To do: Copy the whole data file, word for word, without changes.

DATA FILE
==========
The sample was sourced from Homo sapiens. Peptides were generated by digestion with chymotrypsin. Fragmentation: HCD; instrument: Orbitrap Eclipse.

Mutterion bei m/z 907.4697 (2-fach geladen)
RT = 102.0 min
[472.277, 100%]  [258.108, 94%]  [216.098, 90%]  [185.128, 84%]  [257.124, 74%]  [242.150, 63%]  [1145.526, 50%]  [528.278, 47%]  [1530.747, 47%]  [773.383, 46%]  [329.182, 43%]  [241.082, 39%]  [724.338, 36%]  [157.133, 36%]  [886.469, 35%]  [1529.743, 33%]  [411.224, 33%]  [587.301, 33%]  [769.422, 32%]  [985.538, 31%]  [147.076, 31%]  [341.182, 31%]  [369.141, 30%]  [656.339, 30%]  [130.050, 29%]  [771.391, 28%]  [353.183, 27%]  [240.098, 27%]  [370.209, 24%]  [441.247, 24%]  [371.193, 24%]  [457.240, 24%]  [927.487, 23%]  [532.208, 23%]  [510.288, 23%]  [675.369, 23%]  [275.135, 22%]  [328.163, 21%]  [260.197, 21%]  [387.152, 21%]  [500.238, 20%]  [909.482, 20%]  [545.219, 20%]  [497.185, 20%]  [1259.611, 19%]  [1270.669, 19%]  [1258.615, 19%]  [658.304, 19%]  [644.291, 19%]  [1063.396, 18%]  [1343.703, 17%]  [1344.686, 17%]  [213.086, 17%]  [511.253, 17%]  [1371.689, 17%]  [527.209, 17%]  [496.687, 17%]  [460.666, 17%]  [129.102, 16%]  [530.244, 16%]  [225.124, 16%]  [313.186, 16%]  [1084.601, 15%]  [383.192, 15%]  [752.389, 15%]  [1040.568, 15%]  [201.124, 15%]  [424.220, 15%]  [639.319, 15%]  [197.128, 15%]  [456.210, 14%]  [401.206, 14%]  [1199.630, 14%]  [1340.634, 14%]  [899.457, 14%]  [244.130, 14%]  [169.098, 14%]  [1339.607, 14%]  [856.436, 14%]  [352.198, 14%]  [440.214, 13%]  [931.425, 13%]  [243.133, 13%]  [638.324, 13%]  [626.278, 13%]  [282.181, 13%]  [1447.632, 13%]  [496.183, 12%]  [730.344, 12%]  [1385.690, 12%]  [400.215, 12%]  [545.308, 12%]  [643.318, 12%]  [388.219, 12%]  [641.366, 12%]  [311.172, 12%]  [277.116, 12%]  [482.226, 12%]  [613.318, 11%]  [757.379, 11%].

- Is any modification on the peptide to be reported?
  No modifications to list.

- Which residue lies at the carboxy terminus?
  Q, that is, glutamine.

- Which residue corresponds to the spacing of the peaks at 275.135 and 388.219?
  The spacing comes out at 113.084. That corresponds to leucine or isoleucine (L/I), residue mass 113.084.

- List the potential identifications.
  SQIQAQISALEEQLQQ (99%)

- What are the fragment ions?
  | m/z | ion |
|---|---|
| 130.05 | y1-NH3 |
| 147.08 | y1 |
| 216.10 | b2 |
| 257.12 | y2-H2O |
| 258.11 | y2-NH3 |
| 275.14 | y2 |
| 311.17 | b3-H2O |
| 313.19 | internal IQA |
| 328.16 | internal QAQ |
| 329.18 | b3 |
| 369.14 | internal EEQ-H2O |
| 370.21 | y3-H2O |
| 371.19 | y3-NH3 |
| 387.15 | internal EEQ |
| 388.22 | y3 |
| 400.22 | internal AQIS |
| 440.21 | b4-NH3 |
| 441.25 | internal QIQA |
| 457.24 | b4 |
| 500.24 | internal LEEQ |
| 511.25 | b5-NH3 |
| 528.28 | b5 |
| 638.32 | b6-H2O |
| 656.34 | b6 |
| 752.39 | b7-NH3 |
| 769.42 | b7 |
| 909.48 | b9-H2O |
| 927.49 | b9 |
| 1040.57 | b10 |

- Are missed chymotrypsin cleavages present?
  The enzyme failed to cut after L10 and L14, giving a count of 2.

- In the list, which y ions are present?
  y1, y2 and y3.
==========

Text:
The sample was sourced from Homo sapiens. Peptides were generated by digestion with chymotrypsin. Fragmentation: HCD; instrument: Orbitrap Eclipse.

Mutterion bei m/z 907.4697 (2-fach geladen)
RT = 102.0 min
[472.277, 100%]  [258.108, 94%]  [216.098, 90%]  [185.128, 84%]  [257.124, 74%]  [242.150, 63%]  [1145.526, 50%]  [528.278, 47%]  [1530.747, 47%]  [773.383, 46%]  [329.182, 43%]  [241.082, 39%]  [724.338, 36%]  [157.133, 36%]  [886.469, 35%]  [1529.743, 33%]  [411.224, 33%]  [587.301, 33%]  [769.422, 32%]  [985.538, 31%]  [147.076, 31%]  [341.182, 31%]  [369.141, 30%]  [656.339, 30%]  [130.050, 29%]  [771.391, 28%]  [353.183, 27%]  [240.098, 27%]  [370.209, 24%]  [441.247, 24%]  [371.193, 24%]  [457.240, 24%]  [927.487, 23%]  [532.208, 23%]  [510.288, 23%]  [675.369, 23%]  [275.135, 22%]  [328.163, 21%]  [260.197, 21%]  [387.152, 21%]  [500.238, 20%]  [909.482, 20%]  [545.219, 20%]  [497.185, 20%]  [1259.611, 19%]  [1270.669, 19%]  [1258.615, 19%]  [658.304, 19%]  [644.291, 19%]  [1063.396, 18%]  [1343.703, 17%]  [1344.686, 17%]  [213.086, 17%]  [511.253, 17%]  [1371.689, 17%]  [527.209, 17%]  [496.687, 17%]  [460.666, 17%]  [129.102, 16%]  [530.244, 16%]  [225.124, 16%]  [313.186, 16%]  [1084.601, 15%]  [383.192, 15%]  [752.389, 15%]  [1040.568, 15%]  [201.124, 15%]  [424.220, 15%]  [639.319, 15%]  [197.128, 15%]  [456.210, 14%]  [401.206, 14%]  [1199.630, 14%]  [1340.634, 14%]  [899.457, 14%]  [244.130, 14%]  [169.098, 14%]  [1339.607, 14%]  [856.436, 14%]  [352.198, 14%]  [440.214, 13%]  [931.425, 13%]  [243.133, 13%]  [638.324, 13%]  [626.278, 13%]  [282.181, 13%]  [1447.632, 13%]  [496.183, 12%]  [730.344, 12%]  [1385.690, 12%]  [400.215, 12%]  [545.308, 12%]  [643.318, 12%]  [388.219, 12%]  [641.366, 12%]  [311.172, 12%]  [277.116, 12%]  [482.226, 12%]  [613.318, 11%]  [757.379, 11%].

- Is any modification on the peptide to be reported?
  No modifications to list.

- Which residue lies at the carboxy terminus?
  Q, that is, glutamine.

- Which residue corresponds to the spacing of the peaks at 275.135 and 388.219?
  The spacing comes out at 113.084. That corresponds to leucine or isoleucine (L/I), residue mass 113.084.

- List the potential identifications.
  SQIQAQISALEEQLQQ (99%)

- What are the fragment ions?
  | m/z | ion |
|---|---|
| 130.05 | y1-NH3 |
| 147.08 | y1 |
| 216.10 | b2 |
| 257.12 | y2-H2O |
| 258.11 | y2-NH3 |
| 275.14 | y2 |
| 311.17 | b3-H2O |
| 313.19 | internal IQA |
| 328.16 | internal QAQ |
| 329.18 | b3 |
| 369.14 | internal EEQ-H2O |
| 370.21 | y3-H2O |
| 371.19 | y3-NH3 |
| 387.15 | internal EEQ |
| 388.22 | y3 |
| 400.22 | internal AQIS |
| 440.21 | b4-NH3 |
| 441.25 | internal QIQA |
| 457.24 | b4 |
| 500.24 | internal LEEQ |
| 511.25 | b5-NH3 |
| 528.28 | b5 |
| 638.32 | b6-H2O |
| 656.34 | b6 |
| 752.39 | b7-NH3 |
| 769.42 | b7 |
| 909.48 | b9-H2O |
| 927.49 | b9 |
| 1040.57 | b10 |

- Are missed chymotrypsin cleavages present?
  The enzyme failed to cut after L10 and L14, giving a count of 2.

- In the list, which y ions are present?
  y1, y2 and y3.